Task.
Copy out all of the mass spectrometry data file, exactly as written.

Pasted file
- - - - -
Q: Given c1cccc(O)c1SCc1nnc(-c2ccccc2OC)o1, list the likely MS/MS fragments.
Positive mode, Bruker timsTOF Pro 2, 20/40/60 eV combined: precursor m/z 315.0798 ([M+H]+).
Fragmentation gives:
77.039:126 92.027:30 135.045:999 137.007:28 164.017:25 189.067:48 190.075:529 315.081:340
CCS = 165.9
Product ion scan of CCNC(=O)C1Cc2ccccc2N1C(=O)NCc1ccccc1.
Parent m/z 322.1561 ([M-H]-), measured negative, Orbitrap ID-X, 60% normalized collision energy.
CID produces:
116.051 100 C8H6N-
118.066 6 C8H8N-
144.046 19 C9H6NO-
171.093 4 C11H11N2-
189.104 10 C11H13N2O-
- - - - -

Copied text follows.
Q: Given c1cccc(O)c1SCc1nnc(-c2ccccc2OC)o1, list the likely MS/MS fragments.
Positive mode, Bruker timsTOF Pro 2, 20/40/60 eV combined: precursor m/z 315.0798 ([M+H]+).
Fragmentation gives:
77.039:126 92.027:30 135.045:999 137.007:28 164.017:25 189.067:48 190.075:529 315.081:340
CCS = 165.9
Product ion scan of CCNC(=O)C1Cc2ccccc2N1C(=O)NCc1ccccc1.
Parent m/z 322.1561 ([M-H]-), measured negative, Orbitrap ID-X, 60% normalized collision energy.
CID produces:
116.051 100 C8H6N-
118.066 6 C8H8N-
144.046 19 C9H6NO-
171.093 4 C11H11N2-
189.104 10 C11H13N2O-